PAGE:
Anthony Day

Anthony Day (May 12, 1933 – September 2, 2007) was an American journalist, former editorial page editor for the Los Angeles Times, and editor of Henry Kissinger's work for over 25 years.[1]

Early life

Anthony Day was born in Miami, Florida, on May 12, 1933.[1] His father, Price Day, worked as a foreign correspondent for the Baltimore Sun, earning a Pulitzer Prize in 1949, and was later editor-in-chief of the newspaper.[1] Anthony Day had three younger brothers, all of whom also became journalists.[1]

Day graduated from Harvard University in 1955. He served two years in the U.S. Army following graduation.[1]


Day's career in journalism began at the Philadelphia Bulletin. He began working at the paper in 1957. He was eventually promoted to the paper's Washington D.C. bureau chief.[1]

Day was hired by the Los Angeles Times as the chief editorial writer in 1969. He eventually rose to become the editorial page editor, a position he held from 1971 until 1989, when he relinquished his editorial responsibilities but continued with the Times as a correspondent until he retired in the mif-1990s.[2] Day continued to work part-time for the Times as a contributor to the book review section after his official retirement. He also continued to edit a regular column by former U.S. Secretary of State Henry Kissinger.[1]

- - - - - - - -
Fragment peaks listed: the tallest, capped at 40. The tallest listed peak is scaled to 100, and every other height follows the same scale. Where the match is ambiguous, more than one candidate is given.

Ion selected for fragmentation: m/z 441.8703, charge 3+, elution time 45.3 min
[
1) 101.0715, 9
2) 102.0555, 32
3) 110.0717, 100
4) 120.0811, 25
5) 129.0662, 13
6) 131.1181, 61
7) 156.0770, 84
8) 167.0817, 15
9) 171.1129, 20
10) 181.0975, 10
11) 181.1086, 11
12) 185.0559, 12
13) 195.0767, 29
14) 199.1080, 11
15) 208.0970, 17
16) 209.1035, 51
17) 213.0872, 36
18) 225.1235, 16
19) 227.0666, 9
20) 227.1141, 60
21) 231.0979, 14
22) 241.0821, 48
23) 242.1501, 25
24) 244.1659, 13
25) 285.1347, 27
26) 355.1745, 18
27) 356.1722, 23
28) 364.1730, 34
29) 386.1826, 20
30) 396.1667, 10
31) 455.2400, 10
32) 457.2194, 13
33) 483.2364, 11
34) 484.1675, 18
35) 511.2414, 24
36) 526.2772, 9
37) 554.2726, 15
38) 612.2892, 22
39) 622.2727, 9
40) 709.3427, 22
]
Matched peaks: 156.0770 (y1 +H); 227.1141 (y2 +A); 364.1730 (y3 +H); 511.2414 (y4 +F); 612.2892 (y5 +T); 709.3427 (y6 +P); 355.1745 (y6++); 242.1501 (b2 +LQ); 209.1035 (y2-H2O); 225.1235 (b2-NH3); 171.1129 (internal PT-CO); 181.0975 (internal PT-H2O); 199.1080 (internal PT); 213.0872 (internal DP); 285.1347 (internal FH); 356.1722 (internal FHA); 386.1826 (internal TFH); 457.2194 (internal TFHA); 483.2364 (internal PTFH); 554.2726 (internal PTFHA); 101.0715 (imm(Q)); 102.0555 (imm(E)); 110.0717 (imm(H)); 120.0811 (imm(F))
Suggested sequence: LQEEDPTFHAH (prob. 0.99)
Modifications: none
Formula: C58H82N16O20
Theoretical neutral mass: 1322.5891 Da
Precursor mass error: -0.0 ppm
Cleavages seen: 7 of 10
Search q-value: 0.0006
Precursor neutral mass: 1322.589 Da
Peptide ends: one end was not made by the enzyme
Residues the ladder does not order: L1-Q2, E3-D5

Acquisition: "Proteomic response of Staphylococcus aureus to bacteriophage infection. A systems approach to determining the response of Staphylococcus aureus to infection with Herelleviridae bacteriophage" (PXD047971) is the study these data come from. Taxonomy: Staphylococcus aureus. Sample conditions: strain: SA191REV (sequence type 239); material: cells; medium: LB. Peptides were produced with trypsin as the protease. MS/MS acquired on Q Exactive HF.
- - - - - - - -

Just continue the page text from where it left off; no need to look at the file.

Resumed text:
On the day after Day's death, Kissinger said of him, "Although he was a constant critic of the policies of the administrations in which I served, I always considered him a critic of exemplary fairness, ability and honesty."[2]


Day died of emphysema on September 2, 2007, at St. Vincent Regional Medical Center in Santa Fe, New Mexico. He was survived by his wife, Lynn, and son, John.[1]


  1. 1 2 3 4 5 6 7 8 "Anthony Day". The San Diego Union-Tribune. Associated Press. 2007-09-04. Retrieved 2013-11-28.
  2. 1 2 McIntire, Mike (2007-09-04). "Anthony Day, 74, Editorial Page Editor, Is Dead". The New York Times.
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